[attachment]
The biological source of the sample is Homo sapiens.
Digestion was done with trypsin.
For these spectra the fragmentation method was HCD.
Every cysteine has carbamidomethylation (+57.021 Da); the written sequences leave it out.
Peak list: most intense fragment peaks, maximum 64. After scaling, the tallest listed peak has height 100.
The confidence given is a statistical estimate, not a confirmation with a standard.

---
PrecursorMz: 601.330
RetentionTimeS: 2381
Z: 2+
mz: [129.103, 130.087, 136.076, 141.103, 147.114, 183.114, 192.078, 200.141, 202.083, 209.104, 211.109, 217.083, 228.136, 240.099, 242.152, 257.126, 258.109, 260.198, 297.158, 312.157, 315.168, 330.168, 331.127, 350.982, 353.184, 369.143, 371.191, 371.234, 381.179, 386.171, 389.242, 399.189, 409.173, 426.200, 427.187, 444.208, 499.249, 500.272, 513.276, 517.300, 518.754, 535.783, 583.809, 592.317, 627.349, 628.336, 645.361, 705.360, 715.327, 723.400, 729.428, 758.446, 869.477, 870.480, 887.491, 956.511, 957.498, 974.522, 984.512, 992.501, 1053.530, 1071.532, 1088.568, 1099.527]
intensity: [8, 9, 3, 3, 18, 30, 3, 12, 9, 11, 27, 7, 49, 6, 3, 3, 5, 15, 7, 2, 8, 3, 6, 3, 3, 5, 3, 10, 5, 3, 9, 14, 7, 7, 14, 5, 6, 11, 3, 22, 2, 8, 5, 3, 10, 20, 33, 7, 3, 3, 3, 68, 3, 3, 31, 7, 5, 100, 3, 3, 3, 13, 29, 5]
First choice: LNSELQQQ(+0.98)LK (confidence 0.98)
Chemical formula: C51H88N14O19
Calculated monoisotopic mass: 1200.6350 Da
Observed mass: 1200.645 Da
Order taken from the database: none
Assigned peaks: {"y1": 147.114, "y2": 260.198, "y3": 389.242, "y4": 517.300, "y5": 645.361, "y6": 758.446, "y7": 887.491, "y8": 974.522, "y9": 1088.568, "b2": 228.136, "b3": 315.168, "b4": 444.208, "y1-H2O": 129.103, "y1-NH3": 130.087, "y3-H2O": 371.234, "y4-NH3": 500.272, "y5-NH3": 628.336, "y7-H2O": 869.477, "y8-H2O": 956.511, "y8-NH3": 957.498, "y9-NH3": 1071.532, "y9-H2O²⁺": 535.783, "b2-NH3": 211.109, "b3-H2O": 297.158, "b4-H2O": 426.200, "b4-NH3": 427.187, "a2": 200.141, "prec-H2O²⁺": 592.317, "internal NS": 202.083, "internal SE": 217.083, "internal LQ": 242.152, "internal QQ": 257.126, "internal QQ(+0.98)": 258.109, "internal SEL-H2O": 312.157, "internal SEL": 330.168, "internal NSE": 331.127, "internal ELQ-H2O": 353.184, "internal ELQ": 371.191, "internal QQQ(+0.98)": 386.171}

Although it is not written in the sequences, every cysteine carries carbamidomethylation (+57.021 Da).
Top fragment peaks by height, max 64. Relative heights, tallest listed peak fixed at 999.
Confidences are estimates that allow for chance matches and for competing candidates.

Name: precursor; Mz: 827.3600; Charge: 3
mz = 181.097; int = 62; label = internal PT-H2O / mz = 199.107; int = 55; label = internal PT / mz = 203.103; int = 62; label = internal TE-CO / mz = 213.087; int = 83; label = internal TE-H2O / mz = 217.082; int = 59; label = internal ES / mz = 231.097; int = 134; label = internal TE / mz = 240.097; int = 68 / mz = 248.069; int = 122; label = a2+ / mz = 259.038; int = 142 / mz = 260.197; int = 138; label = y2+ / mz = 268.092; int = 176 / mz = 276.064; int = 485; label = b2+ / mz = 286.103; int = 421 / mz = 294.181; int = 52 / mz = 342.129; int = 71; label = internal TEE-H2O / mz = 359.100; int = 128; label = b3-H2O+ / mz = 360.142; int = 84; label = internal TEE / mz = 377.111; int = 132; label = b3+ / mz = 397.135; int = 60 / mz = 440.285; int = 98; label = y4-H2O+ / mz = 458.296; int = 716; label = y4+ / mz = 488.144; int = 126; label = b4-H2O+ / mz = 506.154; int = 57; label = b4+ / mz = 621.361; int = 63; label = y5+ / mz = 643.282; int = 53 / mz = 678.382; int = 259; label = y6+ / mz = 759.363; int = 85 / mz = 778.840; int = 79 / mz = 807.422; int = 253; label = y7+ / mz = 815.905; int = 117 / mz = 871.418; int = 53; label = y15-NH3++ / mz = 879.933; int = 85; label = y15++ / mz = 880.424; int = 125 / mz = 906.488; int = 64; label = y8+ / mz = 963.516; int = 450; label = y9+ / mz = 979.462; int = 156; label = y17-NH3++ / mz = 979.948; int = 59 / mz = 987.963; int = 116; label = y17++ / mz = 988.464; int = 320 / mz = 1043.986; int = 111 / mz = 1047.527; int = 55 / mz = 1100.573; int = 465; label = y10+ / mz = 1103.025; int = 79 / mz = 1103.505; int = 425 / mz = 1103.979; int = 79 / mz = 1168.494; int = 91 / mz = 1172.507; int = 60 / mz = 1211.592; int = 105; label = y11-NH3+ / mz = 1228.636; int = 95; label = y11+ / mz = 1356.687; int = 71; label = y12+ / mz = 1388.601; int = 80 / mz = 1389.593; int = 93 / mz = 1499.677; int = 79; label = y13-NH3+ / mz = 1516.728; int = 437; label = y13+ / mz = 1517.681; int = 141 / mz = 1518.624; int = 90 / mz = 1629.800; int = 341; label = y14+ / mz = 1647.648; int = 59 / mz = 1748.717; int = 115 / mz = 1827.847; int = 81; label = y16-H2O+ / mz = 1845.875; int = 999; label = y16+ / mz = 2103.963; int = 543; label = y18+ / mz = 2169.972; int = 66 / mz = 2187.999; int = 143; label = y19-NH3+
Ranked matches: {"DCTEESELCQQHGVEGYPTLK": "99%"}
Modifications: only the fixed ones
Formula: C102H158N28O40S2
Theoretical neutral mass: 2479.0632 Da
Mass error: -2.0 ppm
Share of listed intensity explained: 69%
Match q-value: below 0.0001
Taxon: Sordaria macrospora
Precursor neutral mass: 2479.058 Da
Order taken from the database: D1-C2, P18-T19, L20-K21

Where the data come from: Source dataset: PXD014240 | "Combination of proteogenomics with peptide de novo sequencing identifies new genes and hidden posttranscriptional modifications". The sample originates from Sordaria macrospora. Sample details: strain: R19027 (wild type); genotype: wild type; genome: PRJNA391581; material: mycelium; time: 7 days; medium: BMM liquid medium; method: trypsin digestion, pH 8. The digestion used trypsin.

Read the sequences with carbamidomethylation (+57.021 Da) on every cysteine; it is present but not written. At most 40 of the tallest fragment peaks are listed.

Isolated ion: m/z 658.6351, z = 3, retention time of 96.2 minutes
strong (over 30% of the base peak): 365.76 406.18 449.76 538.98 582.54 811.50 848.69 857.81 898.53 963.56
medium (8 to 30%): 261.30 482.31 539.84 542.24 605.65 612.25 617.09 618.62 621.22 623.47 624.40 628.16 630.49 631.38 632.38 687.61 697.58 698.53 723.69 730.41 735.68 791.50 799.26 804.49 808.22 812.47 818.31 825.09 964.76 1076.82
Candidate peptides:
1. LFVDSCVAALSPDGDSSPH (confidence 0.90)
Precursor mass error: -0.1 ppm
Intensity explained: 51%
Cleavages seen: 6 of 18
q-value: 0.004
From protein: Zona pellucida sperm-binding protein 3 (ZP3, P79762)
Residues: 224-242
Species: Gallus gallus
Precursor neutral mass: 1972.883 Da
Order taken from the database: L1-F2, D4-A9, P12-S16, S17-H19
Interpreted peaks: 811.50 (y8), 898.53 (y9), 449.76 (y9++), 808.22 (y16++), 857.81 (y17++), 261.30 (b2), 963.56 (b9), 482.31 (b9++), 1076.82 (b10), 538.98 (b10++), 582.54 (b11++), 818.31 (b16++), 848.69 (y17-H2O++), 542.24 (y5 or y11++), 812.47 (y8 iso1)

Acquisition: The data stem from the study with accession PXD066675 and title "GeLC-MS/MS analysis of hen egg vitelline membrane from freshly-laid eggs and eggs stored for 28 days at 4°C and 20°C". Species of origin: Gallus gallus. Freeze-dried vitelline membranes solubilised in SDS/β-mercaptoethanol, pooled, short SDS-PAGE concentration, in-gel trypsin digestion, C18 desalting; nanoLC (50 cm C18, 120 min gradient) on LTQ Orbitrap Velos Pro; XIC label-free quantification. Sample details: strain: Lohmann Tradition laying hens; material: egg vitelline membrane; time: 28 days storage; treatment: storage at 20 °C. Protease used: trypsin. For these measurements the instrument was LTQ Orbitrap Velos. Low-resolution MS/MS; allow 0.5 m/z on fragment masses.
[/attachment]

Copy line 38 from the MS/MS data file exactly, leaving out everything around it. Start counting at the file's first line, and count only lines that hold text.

medium (8 to 30%): 261.30 482.31 539.84 542.24 605.65 612.25 617.09 618.62 621.22 623.47 624.40 628.16 630.49 631.38 632.38 687.61 697.58 698.53 723.69 730.41 735.68 791.50 799.26 804.49 808.22 812.47 818.31 825.09 964.76 1076.82